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welcome back to "around the world." the united nations today launched its biggest-ever humanitarian appeal in its history. now, this is for the people of syria whose lives of course have been wrecked by their country's civil war. the u.n. estimates half of syria's population -- you're talking 10.5 million people, will be in need of some sort of aid by the end of this year. >> so far the u.n.'s refugee agency says it has received $1 billion to help them. needs $4 billion more. officials say 1.6 million syrian refugees are being hosted across five countries.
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they actually expect that number to more than double to 3.4 million. and they say twice that many people will be displaced inside of the country as well. we want to do a quick check on the markets right now. you see the dow up 159. >> a whole percentage point on the day. that's that jobs report. i guess it came out this morning. the may jobs report showed unemployment rate is up, but only just 0.01%. >> 175,000 jobs were added in may. that's actually more than analysts expected. better than we did in april. let's bring in alison kosik from the new york stock exchange. what do we make of these numbers here? >> yeah. big jump. >> it was designed, suzanne and michael, the jobs report is good improved from april. but it's just not exceptional. it's still just kind of average when you look at how job growth has been over the past three years. yes, the unemployment rate ticked up to 7.6%. that's because more people jumped back in to look for a job. that's good, but the problem is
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a lot of them they haven't gotten a job yet. now, the market as you can see up in the triple digits here with the dow up 164 points. the market's taking it well. stocks still a bit all over the place this week with investors worried about whether the federal reserve is going to begin to pull back on its economic stimulus. with the jobs number, investors wanted it to be good, maybe not too good. so this may have hit the sweet spot. that's not to say wall street wouldn't have welcomed a bigger improvement for jobs, but it looks like the status quo seems to be sitting pretty well with the market today. suzanne, michael. >> all right. alison, thank you. appreciate it. great news. >> it is, indeed. russian president vladimir putin and his wife calling it quits. a lot of people did expect this really. 30 years of marriage nearly. >> all right. so we got to say this. all the single ladies out there, not going to want to miss this one. we're going to take you live to moscow right after this. [ female announcer ] everything that goes into a lennox system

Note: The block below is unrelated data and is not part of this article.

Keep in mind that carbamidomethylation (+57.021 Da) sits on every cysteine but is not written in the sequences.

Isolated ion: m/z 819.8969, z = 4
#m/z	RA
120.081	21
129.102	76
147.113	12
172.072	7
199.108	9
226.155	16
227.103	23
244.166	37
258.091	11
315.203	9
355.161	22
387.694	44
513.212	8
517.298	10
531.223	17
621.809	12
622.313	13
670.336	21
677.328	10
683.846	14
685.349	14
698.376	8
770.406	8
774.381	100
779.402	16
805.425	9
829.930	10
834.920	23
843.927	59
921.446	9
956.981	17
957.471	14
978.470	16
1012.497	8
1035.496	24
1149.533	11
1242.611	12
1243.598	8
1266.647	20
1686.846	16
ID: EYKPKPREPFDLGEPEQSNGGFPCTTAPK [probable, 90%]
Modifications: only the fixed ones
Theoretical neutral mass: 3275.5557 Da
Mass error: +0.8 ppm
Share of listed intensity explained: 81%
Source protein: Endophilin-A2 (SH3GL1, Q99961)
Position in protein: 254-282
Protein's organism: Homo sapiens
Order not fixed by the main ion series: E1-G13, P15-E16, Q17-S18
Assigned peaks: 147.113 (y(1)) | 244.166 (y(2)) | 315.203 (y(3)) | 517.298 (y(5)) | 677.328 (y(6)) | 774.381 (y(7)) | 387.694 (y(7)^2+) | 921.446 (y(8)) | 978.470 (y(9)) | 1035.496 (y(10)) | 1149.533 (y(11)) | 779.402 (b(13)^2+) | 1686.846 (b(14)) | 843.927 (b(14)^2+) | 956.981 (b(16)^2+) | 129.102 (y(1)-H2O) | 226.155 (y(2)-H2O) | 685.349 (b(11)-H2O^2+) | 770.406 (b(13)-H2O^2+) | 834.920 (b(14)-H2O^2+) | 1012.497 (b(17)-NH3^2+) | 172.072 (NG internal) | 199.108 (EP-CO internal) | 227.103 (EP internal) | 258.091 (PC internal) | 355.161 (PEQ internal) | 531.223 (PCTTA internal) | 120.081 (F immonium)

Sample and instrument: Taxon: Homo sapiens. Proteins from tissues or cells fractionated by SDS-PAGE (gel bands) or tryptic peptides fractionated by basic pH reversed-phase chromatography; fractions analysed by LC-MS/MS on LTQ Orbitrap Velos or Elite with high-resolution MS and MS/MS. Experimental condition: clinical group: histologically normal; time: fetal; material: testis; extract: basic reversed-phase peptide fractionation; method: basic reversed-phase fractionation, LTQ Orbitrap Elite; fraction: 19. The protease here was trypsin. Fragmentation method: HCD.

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private life of russian president vladimir putin just went public. here's our phil black in moscow. >> it started as a pretty ordinary russian version of date night, going to the ballet. but there's never been anything ordinary about russia's first couple. during a break they walked into an empty room to stand in front of a camera and review the show. excellent, they said. then the reporter asked a question many russians have been wondering about for a long time. is it true you no longer live together? >> translator: this is true. all my activities and work are related with the publicity, with the total publicity. some like it. some don't. >> not the clearest answer. so lyudmila putin had to spell it out. >> translator: our marriage is over because vladimir is completely engaged in his work,